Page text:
Journal Menu► ▼ Journal Menu
Journal Browser► ▼ Journal Browser
Special Issue "Insulin and Insulin Receptor in Diseases"
A special issue of International Journal of Molecular Sciences (ISSN 1422-0067). This special issue belongs to the section "Molecular Pathology, Diagnostics, and Therapeutics".
Deadline for manuscript submissions: closed (1 August 2018).
Department of Medicine, Georgetown University, Washington, DC 20007, USA
Interests: renal physiology; renal sodium transport; insulin in the kidney; blood pressure regulation; metabolic syndrome; diabetic nephropathy; sex differences in the kidney; renal gluconeogenesis
Endocrinology Section, Department of Clinical and Experimental Medicine, Garibaldi-Nesima Medical Center, University of Catania, Catania, Italy
Interests: insulin receptor isoforms; insulin analogs; intracellular signal transduction of insulin receptor; diabetes and cancer; pregestational diabetes; gestational diabetes; type 1 diabetes
Reduced insulin receptor (Insr) signaling, especially in key metabolic tissues, i.e., the liver, skeletal muscle, and adipose, is associated with type 2 diabetes mellitus due to impaired glucose uptake in cells. However, the Insr may have important roles in other tissues, e.g., vasculature, heart, and kidney with less-defined effects. The human Insr cDNA was first cloned in 1985. The receptor is composed of two subunits: alpha and beta—both derived by the proteolytic processing of a 1382-amino acid pre-proreceptor. Insr signaling proceeds primarily through autophosphorylation on key tyrosine residues with the eventual activation of Akt kinase. On the other hand, phosphorylation of Insr on several serine residues is associated with reduced activation of this signaling cascade.
In addition, the insulin receptor exists in two isoforms (InsrA and InsrB) generated by alternative splicing of the exon 11. The two isoforms may have different tissue expression with different biological effects in several diseases. Dysregulation of the InsrA: InsrB ratio is associated with insulin resistance and increased proliferative activity of normal and neoplastic tissues.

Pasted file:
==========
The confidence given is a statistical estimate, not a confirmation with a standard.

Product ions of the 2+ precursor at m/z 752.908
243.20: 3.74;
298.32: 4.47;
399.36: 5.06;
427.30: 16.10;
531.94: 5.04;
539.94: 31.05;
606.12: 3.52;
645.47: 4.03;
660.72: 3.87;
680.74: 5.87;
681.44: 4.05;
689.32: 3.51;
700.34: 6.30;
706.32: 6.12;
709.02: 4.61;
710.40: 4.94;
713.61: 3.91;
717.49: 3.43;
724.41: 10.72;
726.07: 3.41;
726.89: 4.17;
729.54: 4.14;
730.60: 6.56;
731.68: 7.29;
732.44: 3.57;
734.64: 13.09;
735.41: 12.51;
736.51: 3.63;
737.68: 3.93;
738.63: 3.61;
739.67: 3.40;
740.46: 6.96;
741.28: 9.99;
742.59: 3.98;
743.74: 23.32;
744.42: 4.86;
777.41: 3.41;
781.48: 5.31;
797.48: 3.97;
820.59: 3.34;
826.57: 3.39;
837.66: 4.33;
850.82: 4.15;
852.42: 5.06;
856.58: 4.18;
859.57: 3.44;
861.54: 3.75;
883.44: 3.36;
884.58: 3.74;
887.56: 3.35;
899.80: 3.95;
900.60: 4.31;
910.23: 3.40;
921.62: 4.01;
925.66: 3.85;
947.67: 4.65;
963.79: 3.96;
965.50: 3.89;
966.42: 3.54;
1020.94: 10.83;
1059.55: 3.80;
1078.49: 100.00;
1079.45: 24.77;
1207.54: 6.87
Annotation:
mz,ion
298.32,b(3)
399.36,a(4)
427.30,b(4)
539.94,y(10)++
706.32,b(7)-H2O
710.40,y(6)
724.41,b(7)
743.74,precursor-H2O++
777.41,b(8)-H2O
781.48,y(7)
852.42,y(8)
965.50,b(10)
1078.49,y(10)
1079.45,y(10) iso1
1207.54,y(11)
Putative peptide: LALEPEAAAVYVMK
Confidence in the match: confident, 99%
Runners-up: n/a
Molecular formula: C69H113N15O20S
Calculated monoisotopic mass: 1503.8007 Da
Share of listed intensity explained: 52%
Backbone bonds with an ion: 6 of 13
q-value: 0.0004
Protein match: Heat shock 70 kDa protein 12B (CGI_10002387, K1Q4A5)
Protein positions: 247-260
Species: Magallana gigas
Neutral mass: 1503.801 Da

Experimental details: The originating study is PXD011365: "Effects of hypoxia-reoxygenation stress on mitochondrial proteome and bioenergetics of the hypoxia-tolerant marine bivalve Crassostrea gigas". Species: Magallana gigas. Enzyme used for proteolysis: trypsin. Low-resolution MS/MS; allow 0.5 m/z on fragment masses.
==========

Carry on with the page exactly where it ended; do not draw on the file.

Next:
This Special Issue focuses on Insr modifications with disease (expression, post-translational modifications, and downstream signaling), as well as hypothetical, experimental, and tested therapies to restore, alter, or enhance signaling.
We welcome submissions, including original papers and reviews, on this widely-discussed topic.
Assoc. Prof. Carolyn M. Ecelbarger
Assoc. Prof. Laura Sciacca
Manuscript Submission Information
Manuscripts should be submitted online at www.mdpi.com by registering and logging in to this website. Once you are registered, click here to go to the submission form. Manuscripts can be submitted until the deadline. All papers will be peer-reviewed. Accepted papers will be published continuously in the journal (as soon as accepted) and will be listed together on the special issue website. Research articles, review articles as well as short communications are invited. For planned papers, a title and short abstract (about 100 words) can be sent to the Editorial Office for announcement on this website.
Submitted manuscripts should not have been published previously, nor be under consideration for publication elsewhere (except conference proceedings papers). All manuscripts are thoroughly refereed through a single-blind peer-review process. A guide for authors and other relevant information for submission of manuscripts is available on the Instructions for Authors page. International Journal of Molecular Sciences is an international peer-reviewed open access semimonthly journal published by MDPI.
Please visit the Instructions for Authors page before submitting a manuscript. There is an Article Processing Charge (APC) for publication in this open access journal. For details about the APC please see here. Submitted papers should be well formatted and use good English. Authors may use MDPI's English editing service prior to publication or during author revisions.
- metabolic syndrome
- insulin resistance
- type 2 diabetes
- tyrosine-kinase receptor